Entrepreneur inspiration source found in Udaipur, India

I’ve found a source of inspiration for my business and it wasn’t where I thought it would be. It came in the form of two reality checks, so severe, they impacted me physically and emotionally.

Just a few weeks ago, I travelled to Udaipur, India with the Me To We organization. I went with my daughter, who requested a volunteer trip for her sixteenth birthday. I know, an unusually selfless request from a teenager, when most are pining for a big party or celebration. She grew up hearing stories of my volunteer trip building a family home in Nicaragua, with Bridges to Community ten years ago. She knew how much that trip filtered importance and ignited gratitude in my life.  I was excited to find a similar construction volunteer trip, for her to experience with me.

We registered for the Bridges to Community trip in Jinotega, and fundraised for eight months, generating over $2,000 in donations. Six weeks before we were to depart on our adventure, inoculated with all the required immunizations, we were notified that the trip was cancelled. The civil unrest in Nicaragua had deemed our trip unsafe.

I didn’t want to lose the outreach momentum we had built together and began looking for a “plan b”. There were so many options to support and give to others abroad, it became a bit overwhelming to determine which organization to support. After much deliberation, I selected the Me To We Family Trip to India.

The Me To We family trip had everything we were looking for in our adventure and more! We would be completely immersed in the local culture, Indian food and work alongside local families on a sustainable development project.

Entrepreneur Inspiration Reality Check #1

I didn’t really know what to expect in India. Many people before we left, warned us of the intense heat, poverty, odours and sanitation issues. We packed our culturally suitable clothing, and worksite necessities, and travelled over 6,000 miles for 22 hours to Udaipur, India.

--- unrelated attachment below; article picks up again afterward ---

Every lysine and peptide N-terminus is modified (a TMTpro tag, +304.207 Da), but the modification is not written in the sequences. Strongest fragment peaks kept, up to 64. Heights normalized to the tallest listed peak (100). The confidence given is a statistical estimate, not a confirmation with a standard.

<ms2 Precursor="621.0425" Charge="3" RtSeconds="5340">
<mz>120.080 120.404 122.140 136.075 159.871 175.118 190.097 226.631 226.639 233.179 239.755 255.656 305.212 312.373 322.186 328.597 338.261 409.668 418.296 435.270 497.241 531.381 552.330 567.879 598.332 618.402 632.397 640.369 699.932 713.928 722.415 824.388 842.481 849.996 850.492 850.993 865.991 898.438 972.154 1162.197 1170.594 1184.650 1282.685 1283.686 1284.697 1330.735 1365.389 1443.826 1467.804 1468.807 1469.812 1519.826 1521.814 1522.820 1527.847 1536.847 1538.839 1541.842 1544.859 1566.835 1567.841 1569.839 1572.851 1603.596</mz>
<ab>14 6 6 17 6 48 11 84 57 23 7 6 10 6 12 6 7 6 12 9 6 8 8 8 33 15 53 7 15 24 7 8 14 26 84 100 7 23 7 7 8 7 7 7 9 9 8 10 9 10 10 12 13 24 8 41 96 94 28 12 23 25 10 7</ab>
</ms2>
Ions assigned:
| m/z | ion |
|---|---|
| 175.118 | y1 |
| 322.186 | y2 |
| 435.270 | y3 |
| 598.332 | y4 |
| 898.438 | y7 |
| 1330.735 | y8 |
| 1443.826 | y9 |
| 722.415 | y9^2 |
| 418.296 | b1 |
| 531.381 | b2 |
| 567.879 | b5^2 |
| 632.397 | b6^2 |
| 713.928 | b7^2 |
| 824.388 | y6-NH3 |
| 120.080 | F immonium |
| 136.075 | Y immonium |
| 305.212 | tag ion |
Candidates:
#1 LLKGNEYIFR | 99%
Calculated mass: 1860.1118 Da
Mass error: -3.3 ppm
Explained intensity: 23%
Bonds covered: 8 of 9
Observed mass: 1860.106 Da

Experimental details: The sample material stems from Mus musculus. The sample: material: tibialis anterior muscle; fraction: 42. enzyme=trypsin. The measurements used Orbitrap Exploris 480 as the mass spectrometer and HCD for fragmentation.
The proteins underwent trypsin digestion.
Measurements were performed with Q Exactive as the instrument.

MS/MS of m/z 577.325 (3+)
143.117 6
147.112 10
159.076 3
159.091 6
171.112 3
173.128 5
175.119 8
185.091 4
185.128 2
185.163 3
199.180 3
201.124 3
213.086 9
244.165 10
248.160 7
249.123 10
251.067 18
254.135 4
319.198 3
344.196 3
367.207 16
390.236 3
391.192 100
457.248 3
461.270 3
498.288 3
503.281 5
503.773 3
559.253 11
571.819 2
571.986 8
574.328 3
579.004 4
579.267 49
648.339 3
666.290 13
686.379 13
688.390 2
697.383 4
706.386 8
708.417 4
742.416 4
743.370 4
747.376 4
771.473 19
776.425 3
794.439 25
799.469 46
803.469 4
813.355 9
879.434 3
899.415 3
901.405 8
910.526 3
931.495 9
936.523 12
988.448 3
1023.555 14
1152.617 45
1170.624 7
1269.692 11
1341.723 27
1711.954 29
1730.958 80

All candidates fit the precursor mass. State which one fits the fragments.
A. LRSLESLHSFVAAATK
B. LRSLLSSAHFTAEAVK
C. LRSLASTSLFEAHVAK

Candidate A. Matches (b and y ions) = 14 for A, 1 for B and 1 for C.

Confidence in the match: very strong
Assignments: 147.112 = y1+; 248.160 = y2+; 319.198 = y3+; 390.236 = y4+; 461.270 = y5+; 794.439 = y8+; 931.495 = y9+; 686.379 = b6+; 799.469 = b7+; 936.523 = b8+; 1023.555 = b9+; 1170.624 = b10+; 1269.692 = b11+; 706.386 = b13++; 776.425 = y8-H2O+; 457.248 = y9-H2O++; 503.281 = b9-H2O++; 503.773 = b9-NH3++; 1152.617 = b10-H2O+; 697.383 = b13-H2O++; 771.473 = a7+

Once we arrived in Udaipur, our last leg of our journey was a 2-hour drive to Rajasthan. As soon as the car left the airport grounds, we had our first reality check. Village “stores” lined the dirt road streets, people were everywhere, and our driver constantly sounded his horn to avoid the littered cows, donkeys and motorcycles in his path. I was fascinated by the Indian businesses and their advertising. The shops infrastructure reminded me of shipping containers and storage lockers.

In our daily commute from our residence to the worksite, we would pass these stores and I would scan for as much detail as possible, hoping a donkey or cow crossing would slow our pace. It was always the same picture. Mostly men, seated on chairs or stoops in front of their stores, underneath a slew of hanging items for sale, waiting for customers. During the ten-day village commute, I rarely saw customers frequent the stores. I would however, see many women carrying bags of flour on their heads, walking on the side of the road. I was taken back at the extreme difference between my business and these stores. A marketer at heart, I was eager to learn all I could about this culture and country, I asked our guide many questions. How do the store owners go about starting their businesses? How do they open a business? How do they market their businesses?